ing the growing role of aquatic animals in biomedical research. The chapter provides recommendations for housing and environment, discusses the importance of social housing, and includes enhanced sections on environmental enrichment, animal well-being, and scientific validity.

Space recommendations were nominally expanded based on the Committee’s professional and expert opinion and on current housing methods. Cage sizes have historically been interpreted as minimum space needs by users of the Guide, and were labeled as such (“recommended minimum space”) in this edition. The use of the word “minimum” does not further restrict users of the Guide because, although the space requirements are numbers (i.e., engineering standards), they are used in a performance standards framework. The Committee recommends minimum space for female rodents with litter and an increase of the cage height for rabbits to 16”. Further, in light of many comments submitted to the Committee requesting more information on performance goals and how to achieve them, rodent breeding recommendations are accompanied by substantial guidance.

With respect to nonhuman primates (NHPs), the Committee endorses social housing as the default and has provided some species-specific guidance. An additional group has been added for monkeys, and chimpanzees are separated in a new category. These changes were motivated by the Committee’s recognition (affirmed in comments solicited from NHP experts) that these animals need more floor and vertical space, at least in some groups, to exercise their natural habits.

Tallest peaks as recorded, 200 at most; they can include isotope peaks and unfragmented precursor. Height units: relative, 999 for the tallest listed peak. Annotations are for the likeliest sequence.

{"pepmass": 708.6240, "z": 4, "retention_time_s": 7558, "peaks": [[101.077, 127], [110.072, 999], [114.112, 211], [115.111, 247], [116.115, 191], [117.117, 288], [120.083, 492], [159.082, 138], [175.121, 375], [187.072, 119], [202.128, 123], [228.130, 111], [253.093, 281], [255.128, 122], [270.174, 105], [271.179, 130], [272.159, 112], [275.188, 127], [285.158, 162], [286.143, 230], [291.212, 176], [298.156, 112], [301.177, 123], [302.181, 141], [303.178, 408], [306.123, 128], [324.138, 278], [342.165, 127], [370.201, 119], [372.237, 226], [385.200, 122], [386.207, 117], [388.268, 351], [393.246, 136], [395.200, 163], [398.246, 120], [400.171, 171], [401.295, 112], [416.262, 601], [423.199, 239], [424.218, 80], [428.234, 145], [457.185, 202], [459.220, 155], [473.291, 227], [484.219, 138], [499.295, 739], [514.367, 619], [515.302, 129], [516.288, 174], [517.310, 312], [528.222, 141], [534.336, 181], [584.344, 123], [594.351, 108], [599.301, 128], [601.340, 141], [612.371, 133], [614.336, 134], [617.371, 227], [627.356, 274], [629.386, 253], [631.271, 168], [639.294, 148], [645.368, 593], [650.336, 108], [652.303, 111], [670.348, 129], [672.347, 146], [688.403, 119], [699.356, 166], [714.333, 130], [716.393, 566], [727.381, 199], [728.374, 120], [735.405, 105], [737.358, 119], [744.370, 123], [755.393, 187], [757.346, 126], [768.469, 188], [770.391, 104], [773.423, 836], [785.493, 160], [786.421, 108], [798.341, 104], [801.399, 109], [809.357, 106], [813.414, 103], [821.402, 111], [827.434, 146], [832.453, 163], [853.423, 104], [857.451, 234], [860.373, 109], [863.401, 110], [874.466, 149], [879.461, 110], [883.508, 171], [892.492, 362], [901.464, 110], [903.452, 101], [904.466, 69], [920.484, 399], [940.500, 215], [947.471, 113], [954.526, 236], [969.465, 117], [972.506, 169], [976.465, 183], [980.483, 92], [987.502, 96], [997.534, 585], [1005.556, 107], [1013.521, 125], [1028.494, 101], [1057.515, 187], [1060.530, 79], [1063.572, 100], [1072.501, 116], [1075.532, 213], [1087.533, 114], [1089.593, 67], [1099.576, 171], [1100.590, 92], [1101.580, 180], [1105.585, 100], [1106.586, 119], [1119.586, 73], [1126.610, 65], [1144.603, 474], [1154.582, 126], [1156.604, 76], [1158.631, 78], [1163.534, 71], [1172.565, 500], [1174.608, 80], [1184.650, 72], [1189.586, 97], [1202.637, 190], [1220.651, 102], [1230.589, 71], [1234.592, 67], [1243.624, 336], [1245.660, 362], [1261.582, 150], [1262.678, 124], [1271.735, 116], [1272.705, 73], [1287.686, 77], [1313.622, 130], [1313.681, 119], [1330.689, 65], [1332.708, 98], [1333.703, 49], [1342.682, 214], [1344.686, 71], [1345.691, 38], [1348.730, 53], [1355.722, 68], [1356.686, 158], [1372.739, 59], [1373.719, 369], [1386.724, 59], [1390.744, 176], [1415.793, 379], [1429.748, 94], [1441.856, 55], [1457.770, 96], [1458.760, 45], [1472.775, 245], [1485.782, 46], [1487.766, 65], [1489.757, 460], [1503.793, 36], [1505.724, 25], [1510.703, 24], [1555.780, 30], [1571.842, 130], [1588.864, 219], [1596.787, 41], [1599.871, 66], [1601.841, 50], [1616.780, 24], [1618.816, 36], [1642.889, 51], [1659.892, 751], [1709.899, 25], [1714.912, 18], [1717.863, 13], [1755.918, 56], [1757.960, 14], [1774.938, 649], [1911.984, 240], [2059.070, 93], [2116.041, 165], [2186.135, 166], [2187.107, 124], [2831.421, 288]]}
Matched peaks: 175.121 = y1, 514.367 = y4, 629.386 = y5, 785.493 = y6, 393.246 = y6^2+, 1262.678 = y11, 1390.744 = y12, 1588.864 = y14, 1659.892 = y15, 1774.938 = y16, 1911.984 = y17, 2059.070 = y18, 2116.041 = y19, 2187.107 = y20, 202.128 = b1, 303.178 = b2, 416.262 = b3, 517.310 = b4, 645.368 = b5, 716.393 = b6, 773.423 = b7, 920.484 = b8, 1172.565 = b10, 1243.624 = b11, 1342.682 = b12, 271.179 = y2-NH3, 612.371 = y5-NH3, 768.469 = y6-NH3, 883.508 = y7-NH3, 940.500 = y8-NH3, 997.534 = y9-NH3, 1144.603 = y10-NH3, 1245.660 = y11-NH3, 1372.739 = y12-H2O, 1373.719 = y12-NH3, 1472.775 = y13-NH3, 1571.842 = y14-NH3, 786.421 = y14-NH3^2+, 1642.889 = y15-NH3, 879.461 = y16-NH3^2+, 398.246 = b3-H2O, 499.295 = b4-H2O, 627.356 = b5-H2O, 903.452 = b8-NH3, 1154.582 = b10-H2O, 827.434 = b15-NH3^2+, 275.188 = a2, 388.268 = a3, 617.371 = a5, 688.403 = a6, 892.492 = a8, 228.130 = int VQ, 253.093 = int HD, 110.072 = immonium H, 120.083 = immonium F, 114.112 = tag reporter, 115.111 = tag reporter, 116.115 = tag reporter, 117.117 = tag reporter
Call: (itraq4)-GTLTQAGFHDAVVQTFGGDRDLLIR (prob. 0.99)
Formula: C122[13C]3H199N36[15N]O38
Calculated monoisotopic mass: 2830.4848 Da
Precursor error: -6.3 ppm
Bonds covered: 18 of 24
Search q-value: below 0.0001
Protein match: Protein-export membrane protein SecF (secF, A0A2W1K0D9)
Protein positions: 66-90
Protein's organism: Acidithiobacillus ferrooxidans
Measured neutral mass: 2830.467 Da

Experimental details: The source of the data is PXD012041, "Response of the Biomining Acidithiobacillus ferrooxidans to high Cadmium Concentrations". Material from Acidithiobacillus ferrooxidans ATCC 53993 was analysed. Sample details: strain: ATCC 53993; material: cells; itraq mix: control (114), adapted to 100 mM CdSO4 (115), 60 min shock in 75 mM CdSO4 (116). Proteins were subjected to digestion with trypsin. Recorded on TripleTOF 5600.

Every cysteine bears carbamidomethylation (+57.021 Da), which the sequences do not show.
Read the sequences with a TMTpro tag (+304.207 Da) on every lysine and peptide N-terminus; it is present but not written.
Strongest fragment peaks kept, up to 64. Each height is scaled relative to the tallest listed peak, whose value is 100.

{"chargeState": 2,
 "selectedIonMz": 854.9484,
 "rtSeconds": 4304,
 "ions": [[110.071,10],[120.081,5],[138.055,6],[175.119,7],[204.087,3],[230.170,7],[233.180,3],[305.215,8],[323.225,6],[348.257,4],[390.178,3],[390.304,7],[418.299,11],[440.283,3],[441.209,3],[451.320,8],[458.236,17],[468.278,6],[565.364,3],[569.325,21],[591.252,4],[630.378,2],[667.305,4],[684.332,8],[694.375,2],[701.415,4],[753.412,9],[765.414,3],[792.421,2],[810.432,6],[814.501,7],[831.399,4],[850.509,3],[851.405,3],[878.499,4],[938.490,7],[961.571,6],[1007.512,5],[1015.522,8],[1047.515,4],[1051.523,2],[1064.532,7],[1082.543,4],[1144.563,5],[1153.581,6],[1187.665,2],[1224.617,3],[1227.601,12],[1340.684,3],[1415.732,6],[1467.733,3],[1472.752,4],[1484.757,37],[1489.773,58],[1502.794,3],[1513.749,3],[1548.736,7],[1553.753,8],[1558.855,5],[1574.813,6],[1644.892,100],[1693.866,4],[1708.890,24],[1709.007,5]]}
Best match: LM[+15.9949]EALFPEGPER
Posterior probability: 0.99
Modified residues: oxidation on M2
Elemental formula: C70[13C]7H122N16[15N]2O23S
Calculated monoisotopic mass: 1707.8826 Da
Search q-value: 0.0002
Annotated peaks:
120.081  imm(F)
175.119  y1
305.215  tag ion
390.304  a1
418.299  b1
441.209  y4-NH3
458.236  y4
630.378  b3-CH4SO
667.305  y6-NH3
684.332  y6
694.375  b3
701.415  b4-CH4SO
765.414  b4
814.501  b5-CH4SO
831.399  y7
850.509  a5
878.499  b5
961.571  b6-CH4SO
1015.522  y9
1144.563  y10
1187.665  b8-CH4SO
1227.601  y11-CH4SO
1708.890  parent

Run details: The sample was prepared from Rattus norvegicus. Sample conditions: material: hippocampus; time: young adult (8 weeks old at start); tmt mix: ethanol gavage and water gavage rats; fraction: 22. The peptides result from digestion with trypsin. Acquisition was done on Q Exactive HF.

Chapter 4 discusses veterinary care and the responsibilities of the attending veterinarian. It introduces the concept of animal biosecurity and upholds its central role in ensuring the health of laboratory animals. The chapter includes recommendations relative to animal procurement, transportation, and preventive medicine, and expands the sections on clinical care and management, surgery (with a new section on intraoperative monitoring), pain and distress, and euthanasia.

Chapter 5 discusses physical plant–related topics and includes updated and new material on vibration control; physical security and access control; hazardous agent containment; and special facilities for imaging and whole body irradiation, barrier housing, behavioral studies, and aquatic species housing. The chapter provides detailed discussion of centralized versus decentralized animal facilities and introduces the concept of variable-volume HVAC systems with a nod toward energy conservation and efficiency.

Appendix A is the updated bibliography; Appendix B presents the U.S. Government Principles for the Utilization and Care of Vertebrate Animals Used in Testing, Research, and Training; Appendix C presents the Statement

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